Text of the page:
Thanks to all who turned up the other day to have a look at building the movement vocabulary. It seems that you and your colleagues in High School are part of the accountability for the development of Physical Literacy in the younger generations. As we discussed in the workshop it is tough to have this accountability when you only spent a short number of hours in your Teacher training doing the PE stuff which was nearly all about competitive Games. Your enthusiasm to learn was infectious and I thought I should follow-up with a little more detail and some reminders on one of the elements we covered in that all-to-brief 2 hours – Progressing the movement experience.
The teachers PE toolbox should contain a variety of tools that allow you to select and teach an appropriate type and level of exercise to the individual in the class. Unfortunately, too many coaches and teachers have only three tools in their possession – 1. Volume (lots and lots of mindless repetitions that just get the kids tired) 2. External resistance (a Barbell a Dumbbell or Medicine Ball or Sand-Sack) 3. Volume and External Resistance together. No doubt that there will be some adaptation to these methods but they are limited when put into the context of most individual and team field, court and flotation sports and the physical competence they will need to do them. In many sporting situations they will have to execute the movement pattern in various directions, at various speeds, at various amplitudes, in multiple planes while doing other actions like lifting, reaching, carrying, catching, passing, jumping, kicking, pulling, pushing, etc. Sometimes they will have to do all these movements while reacting to opposition or to a ball in flight. If this is the world they will have to live in then it is up to us to give them a vocabulary of movement experiences that prepare them for this environment.
To illustrate some of these tools let us look at the Squat movement where the athlete conducts the ‘triple-flexion’ movement (sitting on a chair) and ‘triple-extension’ movement (standing up from the chair). It would be remiss to think that this single plane (sitting and standing) movement pattern will be sufficient to aid the athlete along the pathway to what they will face in the sports-performance setting (apart from Power-lifting athletes).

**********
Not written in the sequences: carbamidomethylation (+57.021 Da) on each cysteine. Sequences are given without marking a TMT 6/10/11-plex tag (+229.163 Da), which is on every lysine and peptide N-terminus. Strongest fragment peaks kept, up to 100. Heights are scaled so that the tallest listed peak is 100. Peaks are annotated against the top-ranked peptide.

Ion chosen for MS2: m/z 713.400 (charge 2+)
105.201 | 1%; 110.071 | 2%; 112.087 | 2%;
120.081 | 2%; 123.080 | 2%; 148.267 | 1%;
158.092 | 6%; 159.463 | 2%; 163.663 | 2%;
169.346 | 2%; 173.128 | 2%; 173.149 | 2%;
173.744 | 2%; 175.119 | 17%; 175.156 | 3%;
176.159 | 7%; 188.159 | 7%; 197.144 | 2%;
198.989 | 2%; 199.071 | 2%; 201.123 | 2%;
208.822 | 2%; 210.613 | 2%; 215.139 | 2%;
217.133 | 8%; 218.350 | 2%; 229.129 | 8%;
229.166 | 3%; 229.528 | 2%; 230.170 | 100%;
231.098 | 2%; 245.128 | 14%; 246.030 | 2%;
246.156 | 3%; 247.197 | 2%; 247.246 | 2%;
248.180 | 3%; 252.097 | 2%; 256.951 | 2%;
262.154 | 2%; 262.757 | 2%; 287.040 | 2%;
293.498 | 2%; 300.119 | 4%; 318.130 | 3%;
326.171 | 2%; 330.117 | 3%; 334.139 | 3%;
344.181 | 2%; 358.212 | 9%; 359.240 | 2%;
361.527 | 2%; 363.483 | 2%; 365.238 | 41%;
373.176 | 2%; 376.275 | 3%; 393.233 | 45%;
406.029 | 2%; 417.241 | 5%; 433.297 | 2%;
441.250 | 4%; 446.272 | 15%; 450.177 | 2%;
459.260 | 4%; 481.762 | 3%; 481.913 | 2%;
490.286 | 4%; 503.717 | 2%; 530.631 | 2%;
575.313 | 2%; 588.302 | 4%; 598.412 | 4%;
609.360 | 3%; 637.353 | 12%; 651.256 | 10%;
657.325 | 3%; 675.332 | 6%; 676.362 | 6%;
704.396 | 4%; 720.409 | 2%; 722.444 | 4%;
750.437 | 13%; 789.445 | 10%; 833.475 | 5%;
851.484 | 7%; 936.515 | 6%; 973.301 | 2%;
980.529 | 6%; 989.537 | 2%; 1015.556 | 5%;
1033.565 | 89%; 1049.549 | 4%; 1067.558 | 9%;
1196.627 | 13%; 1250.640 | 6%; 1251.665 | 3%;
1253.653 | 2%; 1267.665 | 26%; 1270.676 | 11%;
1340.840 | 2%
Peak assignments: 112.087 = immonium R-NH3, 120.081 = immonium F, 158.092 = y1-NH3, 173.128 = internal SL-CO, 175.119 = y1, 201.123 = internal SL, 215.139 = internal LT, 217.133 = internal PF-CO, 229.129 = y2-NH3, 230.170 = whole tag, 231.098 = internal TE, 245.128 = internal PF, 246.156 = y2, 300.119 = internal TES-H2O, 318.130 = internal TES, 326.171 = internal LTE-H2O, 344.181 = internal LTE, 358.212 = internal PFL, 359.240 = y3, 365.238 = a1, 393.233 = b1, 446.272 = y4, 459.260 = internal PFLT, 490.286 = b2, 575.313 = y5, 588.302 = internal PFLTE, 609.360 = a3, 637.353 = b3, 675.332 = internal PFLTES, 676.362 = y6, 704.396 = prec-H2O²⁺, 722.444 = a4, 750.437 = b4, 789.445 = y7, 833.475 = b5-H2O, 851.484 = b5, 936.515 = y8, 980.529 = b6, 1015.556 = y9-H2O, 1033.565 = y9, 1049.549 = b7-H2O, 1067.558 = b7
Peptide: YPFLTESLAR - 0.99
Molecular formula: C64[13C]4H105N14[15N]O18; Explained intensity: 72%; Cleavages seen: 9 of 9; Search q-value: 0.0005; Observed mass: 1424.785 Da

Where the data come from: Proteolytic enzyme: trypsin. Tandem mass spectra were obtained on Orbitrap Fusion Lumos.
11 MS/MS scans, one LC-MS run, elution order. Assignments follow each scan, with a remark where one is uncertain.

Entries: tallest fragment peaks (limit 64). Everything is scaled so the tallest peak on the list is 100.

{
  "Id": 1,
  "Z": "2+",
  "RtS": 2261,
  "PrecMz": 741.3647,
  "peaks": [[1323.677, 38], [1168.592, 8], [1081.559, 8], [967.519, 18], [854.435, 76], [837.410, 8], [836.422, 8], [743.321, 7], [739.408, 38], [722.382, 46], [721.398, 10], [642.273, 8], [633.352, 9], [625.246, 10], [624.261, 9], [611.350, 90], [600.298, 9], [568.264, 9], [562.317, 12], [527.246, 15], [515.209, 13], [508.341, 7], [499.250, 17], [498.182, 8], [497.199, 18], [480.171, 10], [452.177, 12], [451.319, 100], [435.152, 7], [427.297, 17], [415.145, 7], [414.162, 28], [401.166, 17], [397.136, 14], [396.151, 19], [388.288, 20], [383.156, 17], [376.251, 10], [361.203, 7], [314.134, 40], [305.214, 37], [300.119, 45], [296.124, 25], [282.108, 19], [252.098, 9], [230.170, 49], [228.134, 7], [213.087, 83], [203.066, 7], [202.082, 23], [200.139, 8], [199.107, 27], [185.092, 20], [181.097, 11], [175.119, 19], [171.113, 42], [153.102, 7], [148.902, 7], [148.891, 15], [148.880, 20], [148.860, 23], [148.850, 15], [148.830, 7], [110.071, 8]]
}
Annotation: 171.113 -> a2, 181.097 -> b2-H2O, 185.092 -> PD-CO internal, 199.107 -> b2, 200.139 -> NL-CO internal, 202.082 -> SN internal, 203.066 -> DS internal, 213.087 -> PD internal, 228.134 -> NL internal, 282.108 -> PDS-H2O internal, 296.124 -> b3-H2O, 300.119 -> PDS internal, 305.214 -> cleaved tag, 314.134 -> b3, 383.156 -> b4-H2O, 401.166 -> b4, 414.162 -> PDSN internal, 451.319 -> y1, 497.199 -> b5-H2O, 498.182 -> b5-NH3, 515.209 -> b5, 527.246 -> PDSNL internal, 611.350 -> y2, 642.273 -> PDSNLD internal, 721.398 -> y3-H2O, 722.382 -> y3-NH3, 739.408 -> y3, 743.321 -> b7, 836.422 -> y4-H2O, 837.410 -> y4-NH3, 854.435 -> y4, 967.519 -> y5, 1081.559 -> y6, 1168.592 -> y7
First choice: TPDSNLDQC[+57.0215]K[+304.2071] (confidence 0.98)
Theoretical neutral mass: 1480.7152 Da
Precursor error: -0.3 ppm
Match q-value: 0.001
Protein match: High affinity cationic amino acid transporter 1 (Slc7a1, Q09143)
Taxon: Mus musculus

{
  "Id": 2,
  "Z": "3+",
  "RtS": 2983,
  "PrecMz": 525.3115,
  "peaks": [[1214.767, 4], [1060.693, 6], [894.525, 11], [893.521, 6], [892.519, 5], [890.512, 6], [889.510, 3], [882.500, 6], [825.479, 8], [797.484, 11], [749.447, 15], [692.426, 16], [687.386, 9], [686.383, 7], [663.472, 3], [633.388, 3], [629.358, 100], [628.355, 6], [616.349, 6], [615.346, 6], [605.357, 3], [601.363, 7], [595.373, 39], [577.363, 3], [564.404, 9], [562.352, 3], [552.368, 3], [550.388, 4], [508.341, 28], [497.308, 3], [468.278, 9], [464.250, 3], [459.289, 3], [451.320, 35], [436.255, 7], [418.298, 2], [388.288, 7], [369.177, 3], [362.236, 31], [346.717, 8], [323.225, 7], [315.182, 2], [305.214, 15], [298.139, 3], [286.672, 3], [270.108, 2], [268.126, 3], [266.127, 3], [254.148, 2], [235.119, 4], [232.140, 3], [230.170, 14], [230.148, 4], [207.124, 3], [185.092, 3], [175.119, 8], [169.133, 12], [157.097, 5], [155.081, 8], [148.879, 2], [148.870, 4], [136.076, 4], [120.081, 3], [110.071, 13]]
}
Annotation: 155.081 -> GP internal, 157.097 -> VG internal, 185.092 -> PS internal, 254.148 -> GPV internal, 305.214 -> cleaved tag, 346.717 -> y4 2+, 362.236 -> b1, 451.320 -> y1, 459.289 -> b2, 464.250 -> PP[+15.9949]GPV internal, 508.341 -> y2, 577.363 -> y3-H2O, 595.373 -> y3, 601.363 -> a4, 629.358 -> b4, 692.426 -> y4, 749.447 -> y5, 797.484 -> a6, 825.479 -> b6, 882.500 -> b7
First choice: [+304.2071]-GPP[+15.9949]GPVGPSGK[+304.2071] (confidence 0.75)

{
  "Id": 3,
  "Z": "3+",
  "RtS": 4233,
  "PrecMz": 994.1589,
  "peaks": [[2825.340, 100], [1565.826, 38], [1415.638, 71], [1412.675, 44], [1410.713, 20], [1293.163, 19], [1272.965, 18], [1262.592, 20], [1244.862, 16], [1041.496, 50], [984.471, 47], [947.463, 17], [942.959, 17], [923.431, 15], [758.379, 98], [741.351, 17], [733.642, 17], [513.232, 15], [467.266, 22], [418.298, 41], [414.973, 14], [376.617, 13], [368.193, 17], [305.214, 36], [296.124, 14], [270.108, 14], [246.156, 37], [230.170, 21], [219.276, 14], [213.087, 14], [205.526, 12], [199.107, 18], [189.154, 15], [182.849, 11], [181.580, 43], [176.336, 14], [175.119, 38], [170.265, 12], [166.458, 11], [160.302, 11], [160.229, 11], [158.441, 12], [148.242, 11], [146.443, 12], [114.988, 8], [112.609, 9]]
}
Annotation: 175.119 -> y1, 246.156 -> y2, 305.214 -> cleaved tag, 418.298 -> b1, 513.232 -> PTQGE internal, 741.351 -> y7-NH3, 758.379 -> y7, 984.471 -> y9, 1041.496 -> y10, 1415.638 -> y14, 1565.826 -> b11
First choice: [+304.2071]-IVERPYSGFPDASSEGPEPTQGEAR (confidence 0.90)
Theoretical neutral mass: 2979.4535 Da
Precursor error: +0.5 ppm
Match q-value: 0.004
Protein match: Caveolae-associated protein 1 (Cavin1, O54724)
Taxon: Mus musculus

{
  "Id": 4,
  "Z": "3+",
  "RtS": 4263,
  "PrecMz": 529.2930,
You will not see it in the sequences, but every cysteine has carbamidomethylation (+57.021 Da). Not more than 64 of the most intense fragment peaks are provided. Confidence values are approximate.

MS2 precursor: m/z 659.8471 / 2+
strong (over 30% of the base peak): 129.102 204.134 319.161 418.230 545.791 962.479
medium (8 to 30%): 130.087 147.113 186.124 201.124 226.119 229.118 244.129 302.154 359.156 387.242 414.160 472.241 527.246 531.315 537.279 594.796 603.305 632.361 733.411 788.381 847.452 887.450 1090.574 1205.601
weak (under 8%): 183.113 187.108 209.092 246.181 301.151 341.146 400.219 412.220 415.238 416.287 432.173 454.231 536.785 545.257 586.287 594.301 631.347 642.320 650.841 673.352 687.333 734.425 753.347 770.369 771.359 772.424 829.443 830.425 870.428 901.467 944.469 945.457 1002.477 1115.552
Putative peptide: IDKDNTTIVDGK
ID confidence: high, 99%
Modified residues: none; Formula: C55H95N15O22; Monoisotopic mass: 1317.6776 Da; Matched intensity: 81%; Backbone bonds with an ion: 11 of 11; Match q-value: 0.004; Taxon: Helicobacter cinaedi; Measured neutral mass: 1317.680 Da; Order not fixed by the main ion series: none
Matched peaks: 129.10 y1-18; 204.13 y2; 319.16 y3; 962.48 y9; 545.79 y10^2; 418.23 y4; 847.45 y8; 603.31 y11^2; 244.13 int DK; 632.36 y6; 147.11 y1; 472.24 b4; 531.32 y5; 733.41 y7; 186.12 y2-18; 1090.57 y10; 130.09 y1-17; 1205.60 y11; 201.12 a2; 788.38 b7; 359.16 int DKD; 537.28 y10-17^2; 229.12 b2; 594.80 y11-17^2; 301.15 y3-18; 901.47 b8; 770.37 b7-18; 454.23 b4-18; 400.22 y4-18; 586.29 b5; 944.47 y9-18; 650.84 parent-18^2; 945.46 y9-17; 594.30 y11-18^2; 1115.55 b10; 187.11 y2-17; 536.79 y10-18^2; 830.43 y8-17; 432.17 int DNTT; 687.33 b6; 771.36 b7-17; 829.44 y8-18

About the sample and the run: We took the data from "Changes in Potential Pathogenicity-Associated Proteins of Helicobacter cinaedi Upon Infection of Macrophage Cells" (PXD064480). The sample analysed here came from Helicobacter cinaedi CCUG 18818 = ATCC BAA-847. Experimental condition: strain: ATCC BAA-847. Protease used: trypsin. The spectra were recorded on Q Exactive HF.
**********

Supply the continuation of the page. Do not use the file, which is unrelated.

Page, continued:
By all means start the journey with the conventional Double-Leg Squat to parallel where the following will be seen.
1. Head up, Chest up
2. Back straight and parallel to Shins
3. Feet Shoulder width apart, Heels down
4. Thighs parallel to the floor.
5. Ankle, Knee and Hip aligned
It is suggested that before you start to reach for the volume and external resistance tools you might want to consider the following:
Change the Amplitude of the movement –
Shallow; Deep – and all stations in-between.
Change the Speed of the movement –
Static; Slow; Fast – and all stations in-between
All the above – Change the position of the Feet –
Wide stance; Wide stance Toes out; Wide stance Toes in; Wide stance one Foot ahead (L&R); All the above – to Toes.
Narrow stance; Narrow stance one Foot ahead (L&R); All the above to Toes
All the above – change the Trunk position –
Bend; Rotate; Bend and Rotate
With Medicine Balls
All the above – change Arm position / action
Hands behind Head
Hands across Chest
Catch an object
Catch and throw / pass an object
Bounce a ball
Juggle a ball
With wide Arms
With tight to body Arms
Push an object up; out
Pull an object or an elastic rope high to low; low to high; diagonally low to high
All the above – change how they arrive in and leave the position
Land from a small jump (Forwards, Backwards, Sideways (L&R), Restart in all directions e.g. Jump forwards x 2 and jump backwards once to the Squat landing
Land from a small Hop
Land from a small Leap
Land off a box
Land on a box
Jog, brake and stop into a Squat – in multiple directions
Run, brake and stop into a Squat – in multiple directions
Land going up-hill
Land going down-hill
All the above followed by a jump –
With 90 Rotation
With 180 Rotation
With 360 Rotation
The coach will not have to always show them all these variations or coach them robotically. Challenge the athlete to change a body part or shape or speed and applaud their creativity. Let them observe another athlete’s solution – they have great observation and mimicking skills that help create the vocabulary.
“Can you be taller in shape?”
“Pretend to sit in a chair”
“Can you be smaller in shape?”
“Can you change the position of your Arms?”
“How many can you do in 5 secs?”
“Can you land quietly?”
“Can you land with a loud noise?”
“Who can do this in s-l-o-w motion?”
“What happens if you close your eyes?”
“In pairs, copy what your partner does”
“Do the movement to this music”
With all these puzzles to solve the athlete will amass a wide and deep movement vocabulary from which their developed proprioception (knowing and controlling where they are in time and space), balance, coordination in this Squat pattern will be available to them. Whatever you find helpful here for the Squat movement can be applied to the other foundation movement of Lunge, Pull, Push, Brace, Rotate, Hinge and landing. You will have noticed that even though the Squat was the centre of attention in this document you can see many of the other foundations movements involved. You can also see some of the Running, Jumping, Throwing and Catching elements being integrated. This is the beauty of a movement curriculum, it links so many things together. Whether you offer these journeys in the Classroom with the ‘movement breaks’ we spoke about and / or in the formal PE lessons where they can learn and apply the movements in a variety of settings, all these tools are there for you to create an imaginative and varied series of learning opportunities. Have a go!